Anomaly detection is also known as Outlier detection. These outliers are referred to as abnormal behavior in a network. These abnormal behaviors are deviated largely when compared with its neighbor in the network. Deviation is measured by means of nearest neighbor radius, through these deviation measurements anomalous insiders can be detected in the CIS system. The normal users are likely to exhibit significantly smaller radius deviation scores than abnormal users. Meta-CADS exhibit larger deviations than CADS in the large users environment.

      1. Nearest Neighbor Discovery

        K-means Nearest Neighbor classifier is used to detect each user behaviors in Collaborative information system based on access logs of the each user. This behavior is mentioned as the radius of user. By comparing the radius of the each user to the neighbor




        6: end for

        7: for j = 1 to |U| do

        8: if (gj,N,i) < k then

        9: k i {the conductance function} 10: end if

        11: end for

        12: end for

        2.2.2 Determining Deviation from Nearest Neighbors

        Anomalous users cannot be detected through radius alone and hence we need to calculate the deviation of a nodes radius from its k -nearest neighbors to measure the degree to which it is anomalous.

        Calculating the deviation of their radius for a user

        Fig.2. An architectural overview model

        of User-Centric


        Dev(ui ) = uj knni (rj – r)2 / k 1

        Where r = uj knni rj / k

        One, deviated neighbor can be detected. In CADS system, it is difficult task to find the anomalous behavior by only considering radius. Therefore, anomalous insiders can be caught by means of deviation. The distance can be calculated as,

        From this equation we can compute the deviation score which is that normal users are likely to exhibit significantly smaller radius deviation scores than abnormal users. This deviation score is used to

        DIS (i, j) = q(Z(q,i) Z(q,j))2 / )

        determine the deviation network.

        among the users in the

        From thisequation, we determine an appropriate value of k. Then the distance can be calculated using this value of k.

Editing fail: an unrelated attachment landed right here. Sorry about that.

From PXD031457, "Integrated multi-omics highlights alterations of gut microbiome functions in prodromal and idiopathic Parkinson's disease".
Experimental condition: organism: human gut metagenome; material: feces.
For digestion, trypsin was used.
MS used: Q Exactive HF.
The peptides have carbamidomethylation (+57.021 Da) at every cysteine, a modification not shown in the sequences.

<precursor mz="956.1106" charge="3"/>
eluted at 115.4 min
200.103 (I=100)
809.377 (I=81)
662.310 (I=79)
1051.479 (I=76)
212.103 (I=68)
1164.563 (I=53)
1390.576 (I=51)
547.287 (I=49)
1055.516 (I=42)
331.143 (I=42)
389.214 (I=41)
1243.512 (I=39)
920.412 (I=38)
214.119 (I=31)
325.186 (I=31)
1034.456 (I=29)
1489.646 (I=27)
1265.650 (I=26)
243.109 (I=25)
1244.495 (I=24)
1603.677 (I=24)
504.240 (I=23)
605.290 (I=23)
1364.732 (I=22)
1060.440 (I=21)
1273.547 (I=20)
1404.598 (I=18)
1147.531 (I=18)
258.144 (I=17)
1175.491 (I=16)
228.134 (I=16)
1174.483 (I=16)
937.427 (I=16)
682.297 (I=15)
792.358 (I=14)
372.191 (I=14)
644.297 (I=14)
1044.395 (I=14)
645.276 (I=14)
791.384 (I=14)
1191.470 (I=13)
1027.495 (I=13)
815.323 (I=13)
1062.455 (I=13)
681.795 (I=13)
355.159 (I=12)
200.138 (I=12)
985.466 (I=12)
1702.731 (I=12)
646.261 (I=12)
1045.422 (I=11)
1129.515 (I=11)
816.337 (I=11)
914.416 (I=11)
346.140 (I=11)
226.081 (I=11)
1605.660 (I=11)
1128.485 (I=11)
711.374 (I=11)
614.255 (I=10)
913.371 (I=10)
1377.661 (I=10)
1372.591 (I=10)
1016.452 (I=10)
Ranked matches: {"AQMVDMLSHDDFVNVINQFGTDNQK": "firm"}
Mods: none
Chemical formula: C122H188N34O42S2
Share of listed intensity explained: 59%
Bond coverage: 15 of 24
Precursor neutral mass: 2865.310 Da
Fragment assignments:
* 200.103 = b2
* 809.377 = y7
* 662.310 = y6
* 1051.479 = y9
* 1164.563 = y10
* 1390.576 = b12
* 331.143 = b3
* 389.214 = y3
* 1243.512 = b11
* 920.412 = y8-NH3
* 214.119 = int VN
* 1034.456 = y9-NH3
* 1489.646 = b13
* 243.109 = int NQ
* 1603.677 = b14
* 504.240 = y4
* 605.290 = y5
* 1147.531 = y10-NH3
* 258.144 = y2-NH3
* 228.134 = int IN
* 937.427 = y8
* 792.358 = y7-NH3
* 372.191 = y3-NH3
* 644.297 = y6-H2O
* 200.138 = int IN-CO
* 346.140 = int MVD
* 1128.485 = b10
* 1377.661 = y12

Algorithm 1. Minimization of the network community


        Input: DIS, a distance matrix

        Output: k, the number of nearest neighbors

        1: k |U| {Initialize to all possible neighbors} 2: for i = 1 to |U| do

        3: N = {}

        4: for j = 1 to |U| do

        5: N N i – nnj

        {the i-nearest neighbor network for user

        2.3 Achieving privacy using ABE

        There are two types of ABE techniques are used such as MA-ABE and KP-ABE.MA-ABE stands for Multi Authority Attribute Based Encryption in public domain. The MA-ABE scheme allows any polynomial number of independent authorities to monitor attributes and distribute secret keys. It is used in public domain to improve the security and avoid key computation problem. KP-ABE stands for Key Policy Attribute Based Encryption. They make access to PHRs based on access rights assigned by the PHR owner. The PHR owner uses a KP-ABE system to manage the secret keys and access rights of users in their Personal Domain. The insiders try to view the patient information; they need to enter an appropriate key. If the key is wrong automatically an alert message is sent to the particular owner. It is easy to identify the anomalous insiders for the first attempt itself.



        2.4 Patient Centric Management

        The Patient Centric management is introduced because of the security threat, therefore information of the each patients (subject) are maintained by themselves rather than health care centre. It is achieved by means of two algorithms called MA- ABE (Multi Authority Attribute Based Encryption) and KP-ABE (Key Policy Attribute Based Encryption). This will analyze the security of the proposed PHR sharing solution. It achieves data confidentiality by proving the enhanced MA-ABE scheme.


    In general, security mechanisms are of two types which are designed to address the insider threat. The first is to prevent the illegal behavior by modeling access rules for the system and its users. The second is to detect the illegal activity post hoc by reviewing patterns of user behavior. In this section we review prior research in these areas and relate them to the needs and challenges of CIS. We identified that information leakage may be revealed when information is shared between organizations; in which case trusted computing and digital rights management frameworks may be feasible solutions. However, in this paper, our attention is on the threats posed by authenticated individuals in a single organization.

    1. Insider Threat Prevention

      Formal access control frameworks are designed to indicate how resources in a system are made available to legitimate users. Most access control frameworks settle on if a request to the system is permitted based on a set of predefined rules. Access control frameworks have been comprehensive to deal with complex workflows by accounting for teams (Georgiadis et al., 2001), tasks (Park et al., 2001; Thomas and Sandhu 1997), and contextual cues (Peleg et al., 2008). These frameworks believe that the system is static and can be obviously modeled, but the dynamic nature of modern CIS make it complicated to apply these principles in such a situation. Additionally, collaborative systems necessitate a much broader definition of context, and the nature of collaboration cannot always be simply partitioned into tasks related with usage counts.